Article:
Sometimes people get freaked out by food.
Most of the time it's because of a horrible, life-altering childhood culinary fiasco such as canned Brussels sprouts or a lobster boil gone terribly awry. I remember sitting at my grandmother's table when I was four years old, breathlessly awaiting her infamous Yorkshire pudding, which I had never had the honor of tasting, and being terribly disappointed when this bready, eggy thing appeared before me soaked in roast beef drippings which she called, "gravy." This was definitely not pudding. And I refused to eat it, and I have yet to return to that dish.
I think most folks, after having a traumatic food experience in their youth, develop a fear of food and tend to stick to what they know. Which is unfortunate in my eyes. Thankfully, I have adopted a more adventurous attitude towards food, and I'm willing to try just about anything at least once, and I have been pleasantly surprised by what I have discovered: a world of palates and ingredients just waiting to be enjoyed.
Recently, I was delighted to spend an evening at one of my favorite Korean joints in Andersonville, Jin Ju, with one of my former students and her family on the eve of her moving into her freshman dorm room. As we sang choruses of "Sunrise, Sunset" (for I do think of my students as one of my own), I had to soothingly convince them that Korean food is not made from strange meats and that they will enjoy themselves. Fortunately, this soon to be University of Chicago student turned and said, "Well, college is about new experiences. I might as well start now."
Everyone dove into the food a bit trepidatiously at first. But the instant the instant they encountered those simultaneously exotic and homey flavors, they were convinced. Warm scallion pancakes, sour and bright kim chee, Korean style "pot roast" over sweet potato vermicelli in a sweet and savory broth. Their first step outside their comfort zone was a success.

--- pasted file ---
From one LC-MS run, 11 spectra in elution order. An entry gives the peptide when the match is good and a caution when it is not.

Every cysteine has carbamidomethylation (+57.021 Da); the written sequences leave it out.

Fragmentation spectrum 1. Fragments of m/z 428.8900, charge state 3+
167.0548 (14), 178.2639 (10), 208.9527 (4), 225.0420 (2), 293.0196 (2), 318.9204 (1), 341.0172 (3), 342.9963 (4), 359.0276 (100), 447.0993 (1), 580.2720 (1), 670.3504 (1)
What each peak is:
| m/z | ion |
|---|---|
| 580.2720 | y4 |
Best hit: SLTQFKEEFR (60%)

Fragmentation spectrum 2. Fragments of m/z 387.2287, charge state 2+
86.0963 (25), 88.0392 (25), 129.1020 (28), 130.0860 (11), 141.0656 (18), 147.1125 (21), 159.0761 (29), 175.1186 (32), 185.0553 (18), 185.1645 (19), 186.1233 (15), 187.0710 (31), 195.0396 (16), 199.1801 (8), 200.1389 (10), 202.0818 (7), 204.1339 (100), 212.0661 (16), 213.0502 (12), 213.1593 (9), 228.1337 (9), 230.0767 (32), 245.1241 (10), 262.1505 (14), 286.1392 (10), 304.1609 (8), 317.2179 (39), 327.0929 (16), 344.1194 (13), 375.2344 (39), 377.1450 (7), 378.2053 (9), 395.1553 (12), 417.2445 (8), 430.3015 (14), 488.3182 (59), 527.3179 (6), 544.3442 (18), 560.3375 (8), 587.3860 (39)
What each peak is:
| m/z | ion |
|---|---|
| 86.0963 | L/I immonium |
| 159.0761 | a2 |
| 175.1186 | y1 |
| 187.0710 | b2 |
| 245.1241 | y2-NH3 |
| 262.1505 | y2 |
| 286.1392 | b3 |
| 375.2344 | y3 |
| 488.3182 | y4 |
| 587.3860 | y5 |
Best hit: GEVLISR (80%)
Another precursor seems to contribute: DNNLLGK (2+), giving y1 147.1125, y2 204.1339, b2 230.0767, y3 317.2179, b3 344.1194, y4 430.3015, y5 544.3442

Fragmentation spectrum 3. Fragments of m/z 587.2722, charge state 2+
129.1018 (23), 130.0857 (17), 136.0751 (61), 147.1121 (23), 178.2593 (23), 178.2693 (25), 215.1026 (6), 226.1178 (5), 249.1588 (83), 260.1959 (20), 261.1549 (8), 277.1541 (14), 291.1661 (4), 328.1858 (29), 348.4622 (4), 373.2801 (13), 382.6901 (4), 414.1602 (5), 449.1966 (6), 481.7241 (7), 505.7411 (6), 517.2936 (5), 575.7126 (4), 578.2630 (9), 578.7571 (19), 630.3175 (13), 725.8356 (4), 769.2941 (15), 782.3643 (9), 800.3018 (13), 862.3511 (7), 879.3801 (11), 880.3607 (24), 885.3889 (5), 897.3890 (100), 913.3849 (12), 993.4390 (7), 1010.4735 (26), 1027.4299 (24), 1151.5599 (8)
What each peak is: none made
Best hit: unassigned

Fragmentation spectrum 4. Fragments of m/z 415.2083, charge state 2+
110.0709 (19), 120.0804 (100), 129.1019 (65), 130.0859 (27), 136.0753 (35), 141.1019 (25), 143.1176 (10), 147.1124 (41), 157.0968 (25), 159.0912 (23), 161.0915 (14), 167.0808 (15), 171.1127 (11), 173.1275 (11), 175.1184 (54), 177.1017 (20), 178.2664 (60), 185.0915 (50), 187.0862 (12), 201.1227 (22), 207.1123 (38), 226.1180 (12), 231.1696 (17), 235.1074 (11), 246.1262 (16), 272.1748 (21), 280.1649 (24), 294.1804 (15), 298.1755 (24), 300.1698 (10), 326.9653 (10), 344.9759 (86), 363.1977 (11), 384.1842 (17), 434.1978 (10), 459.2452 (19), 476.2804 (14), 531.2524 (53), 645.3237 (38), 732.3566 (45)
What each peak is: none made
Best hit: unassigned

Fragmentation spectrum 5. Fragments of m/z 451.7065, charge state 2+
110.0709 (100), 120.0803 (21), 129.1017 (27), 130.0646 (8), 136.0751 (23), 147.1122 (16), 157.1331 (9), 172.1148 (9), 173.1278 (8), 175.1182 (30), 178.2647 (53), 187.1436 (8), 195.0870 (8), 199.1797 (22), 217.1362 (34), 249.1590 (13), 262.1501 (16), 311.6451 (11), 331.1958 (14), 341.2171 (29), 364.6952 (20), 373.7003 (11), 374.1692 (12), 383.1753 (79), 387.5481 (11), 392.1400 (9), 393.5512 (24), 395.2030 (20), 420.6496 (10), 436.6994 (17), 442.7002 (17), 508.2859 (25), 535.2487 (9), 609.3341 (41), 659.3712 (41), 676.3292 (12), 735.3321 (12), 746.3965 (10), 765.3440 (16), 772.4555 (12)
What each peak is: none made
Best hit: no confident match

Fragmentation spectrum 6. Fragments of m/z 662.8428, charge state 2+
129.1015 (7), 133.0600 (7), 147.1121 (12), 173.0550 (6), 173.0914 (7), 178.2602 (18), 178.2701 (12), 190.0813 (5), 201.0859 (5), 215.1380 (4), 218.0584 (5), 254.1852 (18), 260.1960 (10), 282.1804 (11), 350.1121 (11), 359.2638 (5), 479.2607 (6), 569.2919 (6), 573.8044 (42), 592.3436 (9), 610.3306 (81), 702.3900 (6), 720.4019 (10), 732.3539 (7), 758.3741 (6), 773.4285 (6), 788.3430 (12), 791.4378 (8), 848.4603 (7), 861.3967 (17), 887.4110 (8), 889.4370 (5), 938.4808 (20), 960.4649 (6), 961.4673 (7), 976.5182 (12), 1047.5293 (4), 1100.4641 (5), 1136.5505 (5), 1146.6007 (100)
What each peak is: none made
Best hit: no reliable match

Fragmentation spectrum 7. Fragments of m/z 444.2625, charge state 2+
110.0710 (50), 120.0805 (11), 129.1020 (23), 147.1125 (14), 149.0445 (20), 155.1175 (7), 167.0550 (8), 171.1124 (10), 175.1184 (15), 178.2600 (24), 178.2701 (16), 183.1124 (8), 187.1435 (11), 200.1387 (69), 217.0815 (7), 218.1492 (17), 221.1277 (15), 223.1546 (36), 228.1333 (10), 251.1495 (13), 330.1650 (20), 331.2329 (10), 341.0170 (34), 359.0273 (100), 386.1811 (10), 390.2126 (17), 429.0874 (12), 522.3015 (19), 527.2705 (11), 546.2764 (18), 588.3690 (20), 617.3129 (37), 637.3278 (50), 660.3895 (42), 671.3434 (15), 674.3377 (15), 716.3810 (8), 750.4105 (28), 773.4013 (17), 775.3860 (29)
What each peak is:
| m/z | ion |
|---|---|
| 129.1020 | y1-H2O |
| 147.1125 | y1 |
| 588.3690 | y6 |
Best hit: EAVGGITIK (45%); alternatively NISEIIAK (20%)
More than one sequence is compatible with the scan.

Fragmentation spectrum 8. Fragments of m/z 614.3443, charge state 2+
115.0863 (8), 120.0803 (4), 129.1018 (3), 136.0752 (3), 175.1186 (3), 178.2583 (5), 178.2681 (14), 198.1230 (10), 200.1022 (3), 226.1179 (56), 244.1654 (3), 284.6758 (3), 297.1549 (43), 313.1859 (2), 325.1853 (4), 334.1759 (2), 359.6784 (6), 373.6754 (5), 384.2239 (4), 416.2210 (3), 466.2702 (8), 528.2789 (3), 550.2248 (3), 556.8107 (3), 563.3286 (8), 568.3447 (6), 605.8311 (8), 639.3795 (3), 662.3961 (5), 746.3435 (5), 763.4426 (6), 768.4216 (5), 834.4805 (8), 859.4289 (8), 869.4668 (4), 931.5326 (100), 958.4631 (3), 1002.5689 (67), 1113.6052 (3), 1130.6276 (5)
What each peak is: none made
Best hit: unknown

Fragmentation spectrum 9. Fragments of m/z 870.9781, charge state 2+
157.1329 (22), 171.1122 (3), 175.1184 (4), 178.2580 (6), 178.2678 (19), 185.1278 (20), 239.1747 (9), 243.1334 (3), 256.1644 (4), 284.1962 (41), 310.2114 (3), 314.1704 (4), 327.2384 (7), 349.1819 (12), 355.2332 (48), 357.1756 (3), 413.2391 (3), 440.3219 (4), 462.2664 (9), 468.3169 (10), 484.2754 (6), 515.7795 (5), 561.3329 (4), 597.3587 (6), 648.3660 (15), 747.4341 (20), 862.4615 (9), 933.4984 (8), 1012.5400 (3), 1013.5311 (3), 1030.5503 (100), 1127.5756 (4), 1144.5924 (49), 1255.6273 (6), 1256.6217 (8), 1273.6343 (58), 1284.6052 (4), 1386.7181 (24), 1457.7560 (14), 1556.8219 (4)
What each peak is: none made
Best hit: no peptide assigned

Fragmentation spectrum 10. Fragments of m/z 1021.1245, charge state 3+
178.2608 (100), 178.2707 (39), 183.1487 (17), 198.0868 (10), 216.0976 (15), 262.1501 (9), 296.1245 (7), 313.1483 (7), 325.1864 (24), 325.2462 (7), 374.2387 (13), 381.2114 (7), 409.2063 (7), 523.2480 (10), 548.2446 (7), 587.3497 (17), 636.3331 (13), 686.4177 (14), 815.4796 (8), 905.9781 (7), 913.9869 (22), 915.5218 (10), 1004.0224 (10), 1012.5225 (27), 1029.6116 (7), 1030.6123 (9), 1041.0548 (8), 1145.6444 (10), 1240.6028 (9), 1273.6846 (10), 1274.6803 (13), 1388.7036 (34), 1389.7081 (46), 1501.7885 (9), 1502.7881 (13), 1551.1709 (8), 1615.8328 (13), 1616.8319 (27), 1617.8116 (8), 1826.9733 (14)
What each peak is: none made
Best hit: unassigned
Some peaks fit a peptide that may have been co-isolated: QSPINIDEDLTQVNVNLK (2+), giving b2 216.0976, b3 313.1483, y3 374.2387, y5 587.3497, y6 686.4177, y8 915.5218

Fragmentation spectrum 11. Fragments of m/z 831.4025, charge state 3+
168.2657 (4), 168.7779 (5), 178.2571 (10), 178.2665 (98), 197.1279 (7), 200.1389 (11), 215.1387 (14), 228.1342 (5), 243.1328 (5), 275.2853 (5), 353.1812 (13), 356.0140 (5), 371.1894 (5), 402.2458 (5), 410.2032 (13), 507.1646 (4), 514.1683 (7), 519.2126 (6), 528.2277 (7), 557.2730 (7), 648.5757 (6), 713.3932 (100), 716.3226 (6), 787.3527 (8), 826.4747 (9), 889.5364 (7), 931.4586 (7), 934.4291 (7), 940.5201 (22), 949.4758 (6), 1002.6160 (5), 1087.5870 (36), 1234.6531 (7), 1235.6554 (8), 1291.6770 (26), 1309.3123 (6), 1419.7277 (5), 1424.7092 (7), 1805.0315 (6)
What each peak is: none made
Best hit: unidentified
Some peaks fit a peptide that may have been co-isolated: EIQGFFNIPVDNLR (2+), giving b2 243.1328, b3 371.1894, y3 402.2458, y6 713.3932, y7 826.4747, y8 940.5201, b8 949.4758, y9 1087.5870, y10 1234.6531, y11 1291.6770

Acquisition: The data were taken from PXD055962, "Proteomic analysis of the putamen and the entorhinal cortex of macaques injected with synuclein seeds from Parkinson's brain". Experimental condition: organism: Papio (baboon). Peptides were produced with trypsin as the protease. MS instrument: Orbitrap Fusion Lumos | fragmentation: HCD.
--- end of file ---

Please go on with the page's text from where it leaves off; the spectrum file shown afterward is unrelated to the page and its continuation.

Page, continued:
After that night, I played around in my own kitchen to see what sort of exotic, hominess I could come up with inspired by Asian ingredients. Here is what I came up with.
Asian Caramelized Pork with Cucumber Soba Noodle Salad
Yes, the chopping is extensive, but this sweet and savory dish comes together in minutes after the prep work and is totally worth the chopping effort.
4 4oz pork loin chops (trimmed)
1/4 cup sugar
1/2 onion, thinly sliced
1 tsp ginger, grated
1 Tbl fish sauce
1 Tbl rice vinegar
2 dried red chilis
Get your aggression out! Place chops, one at a time, between two piece of plastic and pound away on those suckers until they are about 1/2" thick. I use a rolling pin. Slice in half and transfer to a bowl.
In a small saucepan, heat sugar over medium high heat. As sugar begins to melt, swirl in one direction to prevent burning. As soon as sugar has become a beautiful caramel color, reduce heat and add onions. Cook for about a minute, stirring with a wooden spoon. Add ginger, fish sauce, vinegar, and chilis. Cook for about two minutes, and pour over pork. Let it marinate for a bit (perhaps while you are making the noodles...).
Heat a grill pan over medium high heat. Grill pork for about 1-2 minutes on each side. Serve with noodles.
Soba Noodle salad
10 oz soba noodles
1 English cucumber, sliced
2 carrots, grated
4 scallions, thinly sliced
2 red jalapeños, thinly sliced and seeded
1/4 cup fresh cilantro
1/4 cup fresh basil
1/4 cup fresh mint
1/4 cup rice vinegar
1 Tbl honey
1 Tbl fish sauce
1 tsp grated ginger
1/2 tsp sesame oil
Prepare soba noodles according to the package directions. While still warm combine noodles, vegetables, and herbs in a bowl. Whisk together vinegar, honey, fish sauce, ginger, and sesame oil. Pour dressing over noodles. Toss to combine. Chill for 30 minutes.